Setting servers up is a pain in the ass. There’s so many installation steps for each service, and then there’s the potential for conflicting services, and then when you have to set everything up again due to migration or something like that, you give up because it’s just so much manual work. Luckily, I have Docker to make things less difficult.
On my VPS, I’m running several dockerized self-hosted apps right now, including:
- api.astrid.tech, the backend to this website that I was talking about last issue
- Caddy as the reverse proxy for everything
- Trilium Notes, on notes.astrid.tech, and password-protected so you can’t access it >:(
- OpenVPN, on vpn.astrid.tech
- Firefly III, on the OpenVPN network
- Keycloak, which I haven’t figured out how to use for authentication yet
- DokuWiki, on wiki.dnd.astrid.tech, for keeping track of the D&D campaign I’m running and possibly future ones too
Every app gets its own docker-compose file and folder. This makes it easy for me to test that everything runs and is configured correctly on my local machine. Once I’m done with ensuring that I didn’t royally fuck up the configs, I’m probably 80% of the way there. I can push to the git repo and run the app in production.
Every app gets its own internal network for compartmentalization. However, there are a couple of shared networks that I’m using for specific purposes:
proxied: This network includes the Caddy proxy server and every app with a web interface.
vpn: This network includes the OpenVPN server and every app that I want to restrict.
Where to go from here?
I have a whole checklist of things I want to try next.
Recomission my old laptop into a server hooked up to the VPN. This will allow me to cheaply and relatively securely extend the functionalities of my infrastructure.
Proper centralized logging. I will run FileBeat and possibly a few other Beats on the VPS, then run and an ELK stack on the laptop. I’m doing it this way instead of just running ELK on the VPS mostly for performance reasons; from what I’ve heard, ElasticSearch is a memory and CPU hog. There’s some nice security benefits that come with that too, because (in theory) it will be hard to get to my laptop.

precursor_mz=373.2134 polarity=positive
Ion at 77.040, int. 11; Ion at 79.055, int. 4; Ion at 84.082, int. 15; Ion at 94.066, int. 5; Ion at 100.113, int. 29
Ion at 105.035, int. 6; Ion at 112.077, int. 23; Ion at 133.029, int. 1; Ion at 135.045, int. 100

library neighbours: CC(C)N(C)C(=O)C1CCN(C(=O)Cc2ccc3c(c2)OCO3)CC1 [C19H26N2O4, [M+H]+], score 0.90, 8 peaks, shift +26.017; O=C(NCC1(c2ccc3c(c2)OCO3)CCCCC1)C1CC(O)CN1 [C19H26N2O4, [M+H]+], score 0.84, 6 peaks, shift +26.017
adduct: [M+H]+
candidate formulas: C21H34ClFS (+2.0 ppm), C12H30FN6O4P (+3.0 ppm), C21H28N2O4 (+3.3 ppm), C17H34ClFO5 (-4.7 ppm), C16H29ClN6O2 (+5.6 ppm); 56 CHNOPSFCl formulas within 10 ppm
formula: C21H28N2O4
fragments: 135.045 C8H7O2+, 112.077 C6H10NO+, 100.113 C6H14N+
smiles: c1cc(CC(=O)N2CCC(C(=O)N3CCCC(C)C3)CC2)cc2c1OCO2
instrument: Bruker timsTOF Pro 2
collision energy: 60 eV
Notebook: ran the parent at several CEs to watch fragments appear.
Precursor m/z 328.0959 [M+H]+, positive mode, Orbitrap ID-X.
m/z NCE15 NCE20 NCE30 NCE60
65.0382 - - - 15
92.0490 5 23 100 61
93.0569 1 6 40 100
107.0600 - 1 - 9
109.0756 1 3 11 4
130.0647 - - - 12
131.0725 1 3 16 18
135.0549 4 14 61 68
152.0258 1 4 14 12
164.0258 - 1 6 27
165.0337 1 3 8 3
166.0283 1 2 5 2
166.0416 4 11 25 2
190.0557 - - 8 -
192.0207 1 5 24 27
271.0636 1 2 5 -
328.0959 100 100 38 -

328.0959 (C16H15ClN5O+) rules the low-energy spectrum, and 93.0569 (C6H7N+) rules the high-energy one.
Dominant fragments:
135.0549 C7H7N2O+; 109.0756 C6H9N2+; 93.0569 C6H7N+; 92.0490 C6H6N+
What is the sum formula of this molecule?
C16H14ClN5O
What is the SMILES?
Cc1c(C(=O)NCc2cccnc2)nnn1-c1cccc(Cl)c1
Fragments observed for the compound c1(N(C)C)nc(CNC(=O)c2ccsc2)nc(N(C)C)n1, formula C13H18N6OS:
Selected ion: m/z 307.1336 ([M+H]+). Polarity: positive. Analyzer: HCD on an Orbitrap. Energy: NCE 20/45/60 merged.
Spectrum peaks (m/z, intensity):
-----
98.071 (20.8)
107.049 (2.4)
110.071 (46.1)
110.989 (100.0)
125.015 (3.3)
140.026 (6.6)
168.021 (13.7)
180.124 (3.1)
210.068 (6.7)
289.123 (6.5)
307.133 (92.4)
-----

Actually set up backups. I don’t know how I’m planning on doing this, but I imagine it’s probably best to do it on my VPN-connected laptop as well. You might notice that there’s a lot dependent on the VPN laptop.
Expand the network. I learned from someone at the Cal Poly Linux Users Group that Oracle gives you two free 1GB 1-core VPSes, along with 2 databases, a bunch of storage, and a load balancer! I can definitely move my OpenVPN server to one of these, for further compartmentalization of my network. As for the other one, I’ll have to figure something else to run on that.
Further expand the network. I estimate I have around 4 non-zero Raspberry Pis lying around my room (I think there’s a 2B, 3B, 3B, and 3B+, but don’t quote me on that). One of those is being used for OctoPrint, but suppose I were to cluster the other three and run god knows what on them…
Learn Kubernetes. If I’ve accomplished steps (1) and (4), then I’ll have 4 different machines I’m working with. Step (5) will mean I have 7 machines. It might be a good idea to learn how to Kubernetes. I think I can do it with step (5).
Self-host MOAR apps! Server management is painful sometimes, but it’s really fun! The end product is a complicated, well-functioning system that works, and that’s always really satisfying.